I've spent the majority of my life in and around water enjoying the natural wonder of our world, swimming, surfing, fishing, boating, snorkeling, rafting, star gazing, hiking, biking, snowboarding, etc.  These activities provide a certain feeling that subconsciously has influenced my work.  I do not try to recreate work directly representing these influences, yet the feeling is prevalent in my work.  Slip lines represent swell lines, curvaceous forms feel similar to coves and points, loading strategies remind me of looking through my telescope, and surface effects resembling earth and water in various stages of tranquility and turmoil.  

Some of my fondest memories growing up are of friends and family gathering around a meal.  Both my mother and grandmother had beautiful "china cabinets" filled with fine porcelain pottery only used for special occasions.  I recall the sound of dishes rattling when myself,  siblings, or friends would accidentally "bump" the cabinets while playing.  A moment of stillness followed as I listened to make sure nothing had broken.  I use functional pottery as a means to encourage these important moments to occur, taking the "preciousness" of porcelain from the occasional to everyday.  My clay bodies start with porcelain, and I then blend in various other clays to help encourage the color and ash glaze achieved through the wood firing process.

Wood Firing

Wood firing in an Anagama style kiln poses many challenges, and opportunities.  It's extremely labor intensive, requiring constant stoking every 5-10 minutes for a duration of 3-6 days minimum.  My kiln utilizes 3 cords of wood each firing (we fire 5 times per year).  I love firing with wood for many reasons.  There is no other way to achieve the color, drama, individuality, and connection from maker to user.  No two pieces will ever be the same, and there is no "applied" glaze separating the user from the bare clay.  

Wood selection is crucial in achieving my results, and fortunately I have several different trees to select from.  I work with local landscape companies that have to remove various trees for all sorts of reasons.  Some are invasive species the state requires to be eradicated, developers placing trees that overgrow their initial location, hurricane preparation, etc.  The wood is delivered to my home, cut into logs 2-3 ft long, cleared of branches, and best of all absolutely FREE!  They have to pay to dump the wood at the county facility, so it's a win win on both sides.  I cure the wood until it starts to "check", then split and stack the wood under cover in preparation for a firing.  I often use "green" wood, as it provides a dynamic color range.  I burn specific wood at certain times during a firing to promote melt and flow, speckling, and desired color blend interaction.

Kiln Design

I chose to build a teardrop shaped anagama with a tight taper to help encourage even temperature front to back, abundant ash accumulation, and dramatic flame patterns.  The shape of the kiln has much to do with these qualities, although a precise firing schedule is absolutely imperative to achieve repeatable success.  There are so many variables in wood firing, it's impossible to attribute any one effect to any single variable.  For example, my color palette is not a result of the "clay body", it's a harmonious blend of wood type, clay body, atmosphere, firing duration, stoke frequency, humidity, wind, temperature, stoking style, etc.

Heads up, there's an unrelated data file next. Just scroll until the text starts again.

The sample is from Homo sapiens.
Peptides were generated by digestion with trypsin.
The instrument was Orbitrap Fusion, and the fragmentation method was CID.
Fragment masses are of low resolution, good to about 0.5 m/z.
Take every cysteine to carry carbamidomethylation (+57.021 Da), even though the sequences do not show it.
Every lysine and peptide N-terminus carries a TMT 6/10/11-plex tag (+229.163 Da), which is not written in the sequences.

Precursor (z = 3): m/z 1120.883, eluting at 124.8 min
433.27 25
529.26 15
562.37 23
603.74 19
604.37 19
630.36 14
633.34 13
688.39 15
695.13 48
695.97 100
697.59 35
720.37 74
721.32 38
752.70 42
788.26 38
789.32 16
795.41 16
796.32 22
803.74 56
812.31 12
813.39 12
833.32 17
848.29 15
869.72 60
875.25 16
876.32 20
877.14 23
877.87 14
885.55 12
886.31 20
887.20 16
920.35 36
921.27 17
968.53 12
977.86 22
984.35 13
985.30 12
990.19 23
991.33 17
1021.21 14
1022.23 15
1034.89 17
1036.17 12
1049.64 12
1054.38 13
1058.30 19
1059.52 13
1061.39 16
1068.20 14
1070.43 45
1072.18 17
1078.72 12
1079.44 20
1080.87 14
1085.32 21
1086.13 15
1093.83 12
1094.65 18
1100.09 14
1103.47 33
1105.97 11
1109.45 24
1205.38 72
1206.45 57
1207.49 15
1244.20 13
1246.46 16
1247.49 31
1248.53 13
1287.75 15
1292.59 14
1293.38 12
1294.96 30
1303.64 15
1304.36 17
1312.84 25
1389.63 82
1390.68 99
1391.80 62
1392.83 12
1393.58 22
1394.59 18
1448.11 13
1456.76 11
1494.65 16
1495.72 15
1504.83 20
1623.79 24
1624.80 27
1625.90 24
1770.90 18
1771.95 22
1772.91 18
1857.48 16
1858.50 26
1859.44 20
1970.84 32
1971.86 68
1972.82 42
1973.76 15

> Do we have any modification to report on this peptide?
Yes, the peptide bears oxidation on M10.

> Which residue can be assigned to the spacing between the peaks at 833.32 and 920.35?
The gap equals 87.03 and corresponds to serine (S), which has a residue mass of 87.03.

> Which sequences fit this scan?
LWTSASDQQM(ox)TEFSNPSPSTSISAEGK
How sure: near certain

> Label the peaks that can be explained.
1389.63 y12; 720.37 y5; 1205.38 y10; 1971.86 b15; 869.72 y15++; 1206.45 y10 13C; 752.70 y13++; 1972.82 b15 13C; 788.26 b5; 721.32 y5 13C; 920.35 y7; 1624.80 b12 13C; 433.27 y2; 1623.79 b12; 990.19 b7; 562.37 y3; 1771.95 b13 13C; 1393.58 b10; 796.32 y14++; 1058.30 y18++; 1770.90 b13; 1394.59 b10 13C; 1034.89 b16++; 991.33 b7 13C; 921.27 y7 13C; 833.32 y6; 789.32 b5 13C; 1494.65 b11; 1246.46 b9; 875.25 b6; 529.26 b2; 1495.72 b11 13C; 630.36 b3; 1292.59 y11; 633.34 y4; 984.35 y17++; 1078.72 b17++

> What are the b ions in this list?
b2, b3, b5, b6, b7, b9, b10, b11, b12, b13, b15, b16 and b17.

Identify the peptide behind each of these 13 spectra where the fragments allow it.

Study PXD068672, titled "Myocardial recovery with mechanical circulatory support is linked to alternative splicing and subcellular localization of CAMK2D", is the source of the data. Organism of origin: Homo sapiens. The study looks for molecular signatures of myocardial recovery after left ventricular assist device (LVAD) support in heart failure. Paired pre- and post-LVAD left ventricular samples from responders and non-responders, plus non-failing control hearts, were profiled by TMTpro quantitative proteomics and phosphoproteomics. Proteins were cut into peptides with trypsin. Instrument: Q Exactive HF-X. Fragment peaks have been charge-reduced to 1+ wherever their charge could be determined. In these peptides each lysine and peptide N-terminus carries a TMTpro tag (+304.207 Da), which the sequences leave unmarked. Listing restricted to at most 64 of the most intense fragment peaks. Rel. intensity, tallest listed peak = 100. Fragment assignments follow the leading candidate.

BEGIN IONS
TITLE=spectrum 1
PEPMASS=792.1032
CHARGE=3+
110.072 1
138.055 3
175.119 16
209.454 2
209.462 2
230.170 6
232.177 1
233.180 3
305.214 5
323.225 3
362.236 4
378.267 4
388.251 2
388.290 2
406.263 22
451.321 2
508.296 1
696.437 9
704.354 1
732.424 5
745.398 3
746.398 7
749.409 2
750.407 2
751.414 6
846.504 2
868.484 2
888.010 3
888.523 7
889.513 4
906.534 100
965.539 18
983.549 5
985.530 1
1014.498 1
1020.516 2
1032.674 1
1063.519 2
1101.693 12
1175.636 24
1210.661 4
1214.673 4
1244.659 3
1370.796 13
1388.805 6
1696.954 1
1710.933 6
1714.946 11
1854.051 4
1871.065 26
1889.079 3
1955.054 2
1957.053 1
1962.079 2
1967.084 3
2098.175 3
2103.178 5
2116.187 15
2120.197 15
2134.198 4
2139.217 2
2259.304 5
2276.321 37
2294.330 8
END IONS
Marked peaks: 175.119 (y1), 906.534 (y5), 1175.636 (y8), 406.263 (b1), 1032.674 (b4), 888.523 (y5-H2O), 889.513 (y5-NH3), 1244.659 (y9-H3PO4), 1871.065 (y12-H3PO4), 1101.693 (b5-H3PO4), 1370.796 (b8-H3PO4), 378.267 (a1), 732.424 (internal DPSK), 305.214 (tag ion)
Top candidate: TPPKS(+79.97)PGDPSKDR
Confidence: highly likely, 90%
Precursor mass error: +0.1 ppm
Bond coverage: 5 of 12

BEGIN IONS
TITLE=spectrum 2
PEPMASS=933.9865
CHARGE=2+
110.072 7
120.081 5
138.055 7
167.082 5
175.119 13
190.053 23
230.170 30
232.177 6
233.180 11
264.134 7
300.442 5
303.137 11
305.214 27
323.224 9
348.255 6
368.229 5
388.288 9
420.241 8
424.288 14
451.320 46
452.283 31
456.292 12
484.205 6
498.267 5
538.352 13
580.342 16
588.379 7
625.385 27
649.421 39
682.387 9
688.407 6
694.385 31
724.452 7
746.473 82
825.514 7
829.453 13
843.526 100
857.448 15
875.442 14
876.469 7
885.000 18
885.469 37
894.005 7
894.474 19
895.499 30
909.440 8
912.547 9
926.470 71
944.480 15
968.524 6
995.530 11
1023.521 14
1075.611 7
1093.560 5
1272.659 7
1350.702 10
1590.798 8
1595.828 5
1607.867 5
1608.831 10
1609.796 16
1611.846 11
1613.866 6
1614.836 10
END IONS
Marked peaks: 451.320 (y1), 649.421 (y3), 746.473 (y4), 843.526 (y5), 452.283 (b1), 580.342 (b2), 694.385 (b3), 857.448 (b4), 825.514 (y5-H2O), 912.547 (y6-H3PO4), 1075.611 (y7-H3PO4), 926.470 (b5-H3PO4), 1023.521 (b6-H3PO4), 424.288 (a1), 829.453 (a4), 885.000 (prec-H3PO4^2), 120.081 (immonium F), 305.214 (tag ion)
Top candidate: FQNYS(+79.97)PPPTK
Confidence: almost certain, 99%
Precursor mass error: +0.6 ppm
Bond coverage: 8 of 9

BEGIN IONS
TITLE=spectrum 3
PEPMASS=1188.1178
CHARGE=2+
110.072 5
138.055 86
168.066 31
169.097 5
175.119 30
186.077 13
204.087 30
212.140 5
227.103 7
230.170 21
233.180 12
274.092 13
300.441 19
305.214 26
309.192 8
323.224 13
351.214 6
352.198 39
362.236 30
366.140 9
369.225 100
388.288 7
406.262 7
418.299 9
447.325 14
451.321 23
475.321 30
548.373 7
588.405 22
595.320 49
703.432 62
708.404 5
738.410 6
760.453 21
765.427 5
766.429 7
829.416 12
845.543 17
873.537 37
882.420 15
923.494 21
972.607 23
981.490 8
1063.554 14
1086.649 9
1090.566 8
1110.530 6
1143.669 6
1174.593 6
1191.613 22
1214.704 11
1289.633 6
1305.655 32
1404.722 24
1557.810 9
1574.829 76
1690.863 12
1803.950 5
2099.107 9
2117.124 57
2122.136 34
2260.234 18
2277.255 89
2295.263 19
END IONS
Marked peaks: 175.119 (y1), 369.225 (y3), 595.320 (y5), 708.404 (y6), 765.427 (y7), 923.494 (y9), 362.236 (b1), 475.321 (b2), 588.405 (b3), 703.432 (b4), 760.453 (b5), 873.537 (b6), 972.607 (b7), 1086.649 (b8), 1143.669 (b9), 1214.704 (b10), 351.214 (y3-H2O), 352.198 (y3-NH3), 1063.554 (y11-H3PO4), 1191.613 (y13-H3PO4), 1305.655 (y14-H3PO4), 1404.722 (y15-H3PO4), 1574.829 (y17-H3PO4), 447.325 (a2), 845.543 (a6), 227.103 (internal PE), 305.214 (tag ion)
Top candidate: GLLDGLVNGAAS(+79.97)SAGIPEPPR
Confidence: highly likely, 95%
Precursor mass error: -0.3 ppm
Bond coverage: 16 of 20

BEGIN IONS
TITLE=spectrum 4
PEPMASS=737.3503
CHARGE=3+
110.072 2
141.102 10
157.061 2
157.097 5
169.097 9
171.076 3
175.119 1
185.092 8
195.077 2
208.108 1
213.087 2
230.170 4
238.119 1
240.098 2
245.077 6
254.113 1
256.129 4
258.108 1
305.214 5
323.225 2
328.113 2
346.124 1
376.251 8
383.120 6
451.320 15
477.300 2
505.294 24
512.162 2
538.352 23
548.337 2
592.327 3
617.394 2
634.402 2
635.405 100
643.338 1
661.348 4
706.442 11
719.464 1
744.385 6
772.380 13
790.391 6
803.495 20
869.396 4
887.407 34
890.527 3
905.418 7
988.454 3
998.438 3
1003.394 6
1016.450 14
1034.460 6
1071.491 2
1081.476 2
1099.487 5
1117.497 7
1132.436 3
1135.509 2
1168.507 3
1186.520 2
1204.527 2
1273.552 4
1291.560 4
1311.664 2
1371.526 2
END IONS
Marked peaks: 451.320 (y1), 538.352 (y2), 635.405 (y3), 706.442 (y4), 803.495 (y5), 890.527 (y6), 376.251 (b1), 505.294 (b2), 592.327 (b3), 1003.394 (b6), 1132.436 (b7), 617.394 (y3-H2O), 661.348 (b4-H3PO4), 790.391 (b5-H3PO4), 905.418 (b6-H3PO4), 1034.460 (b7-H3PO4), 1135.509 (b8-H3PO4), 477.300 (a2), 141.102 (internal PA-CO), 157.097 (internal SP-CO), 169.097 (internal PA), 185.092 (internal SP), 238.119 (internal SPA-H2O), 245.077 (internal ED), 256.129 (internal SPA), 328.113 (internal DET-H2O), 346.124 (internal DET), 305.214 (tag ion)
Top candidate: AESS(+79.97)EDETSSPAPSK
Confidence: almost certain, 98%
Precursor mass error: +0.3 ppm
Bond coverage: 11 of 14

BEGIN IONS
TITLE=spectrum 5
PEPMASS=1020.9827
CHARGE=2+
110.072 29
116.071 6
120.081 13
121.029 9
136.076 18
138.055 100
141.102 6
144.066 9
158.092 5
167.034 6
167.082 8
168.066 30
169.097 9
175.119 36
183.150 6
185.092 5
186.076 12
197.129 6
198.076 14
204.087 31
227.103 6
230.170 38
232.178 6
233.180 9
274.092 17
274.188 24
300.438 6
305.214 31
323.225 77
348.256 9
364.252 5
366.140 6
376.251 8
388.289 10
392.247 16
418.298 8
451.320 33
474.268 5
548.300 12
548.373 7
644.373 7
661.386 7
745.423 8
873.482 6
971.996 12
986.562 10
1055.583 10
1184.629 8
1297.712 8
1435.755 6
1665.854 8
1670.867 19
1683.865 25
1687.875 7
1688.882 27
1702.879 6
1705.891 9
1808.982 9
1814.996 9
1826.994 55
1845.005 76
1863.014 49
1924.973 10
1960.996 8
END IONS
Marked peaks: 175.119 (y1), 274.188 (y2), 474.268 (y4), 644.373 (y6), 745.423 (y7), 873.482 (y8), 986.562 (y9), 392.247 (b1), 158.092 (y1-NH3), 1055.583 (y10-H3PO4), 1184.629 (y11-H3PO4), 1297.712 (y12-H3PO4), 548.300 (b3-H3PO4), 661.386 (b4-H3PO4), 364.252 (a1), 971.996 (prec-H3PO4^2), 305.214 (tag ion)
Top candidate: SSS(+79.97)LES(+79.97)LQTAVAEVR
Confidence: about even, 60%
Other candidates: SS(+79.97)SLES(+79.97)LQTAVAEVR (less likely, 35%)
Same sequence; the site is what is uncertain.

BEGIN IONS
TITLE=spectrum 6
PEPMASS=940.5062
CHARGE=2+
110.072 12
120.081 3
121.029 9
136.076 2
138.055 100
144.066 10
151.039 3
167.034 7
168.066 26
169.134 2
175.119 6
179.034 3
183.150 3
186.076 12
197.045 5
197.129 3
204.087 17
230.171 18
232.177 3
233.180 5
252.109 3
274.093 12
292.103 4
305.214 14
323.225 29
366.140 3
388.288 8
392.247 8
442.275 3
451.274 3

My kiln is unique in that it does not smoke.  The days of wood kilns belching thick, black smoke are in the past due to the post combustion chamber that I added behind the anagama (before the chimney), which eliminates all of the smoke exiting the chimney.  This chamber is half stackable space we use for soda glaze, and half an empty chamber of flue walls.  These walls bounce the flame and gasses around before they exit the chimney, resulting in a perfectly clean burning kiln regardless of how heavy it is stoked, or how much reduction is desired.  There are additional air intake ports that can be opened if we are burning a smokey wood such as pine.  I think this "technology" is of great value across the world for those who want a wood burning kiln, but don't want thick black smoke bellowing out of the chimney.


This is perhaps the most important stage in my process.  Unfortunately, wood firing can be very hard on some pots requiring lots of cleaning after they are unloaded.  Approximately 10-20% of the work is lost due to cracking, warping, stuck wadding, or general undesirable results.  

The 80-90% of the work that remains needs various degrees of grinding, sanding, washing, and finally 3 very light applications of mineral oil to bring my pots into high quality, marketable condition.  

I then spend time photographing the work for documentation, and adding pots to the "Shop" section for sale.

Finally, about half of the pots are packaged carefully, and shipped across the globe to collectors, gallery's, invitational and juried shows.  The other half of the work from each firing is sold directly from my home gallery, to clients who have arranged a pre-order, during workshops, or in the "Shop" section of this website. This is perhaps the most demanding, and time consuming step, yet also very important.  I carefully select pots I want to share with the world, and discard ones that don't meet the highest level of what I am capable of.  I only send out the very best work I can make, and hope it brings the user to the table to enjoy a special meal with loved ones.  If you would like to acquire my pottery, please visit the "Shop" section of the site, check the "Events" page to see what shows I am participating in, or contact me directly (I always have pots available in my home gallery).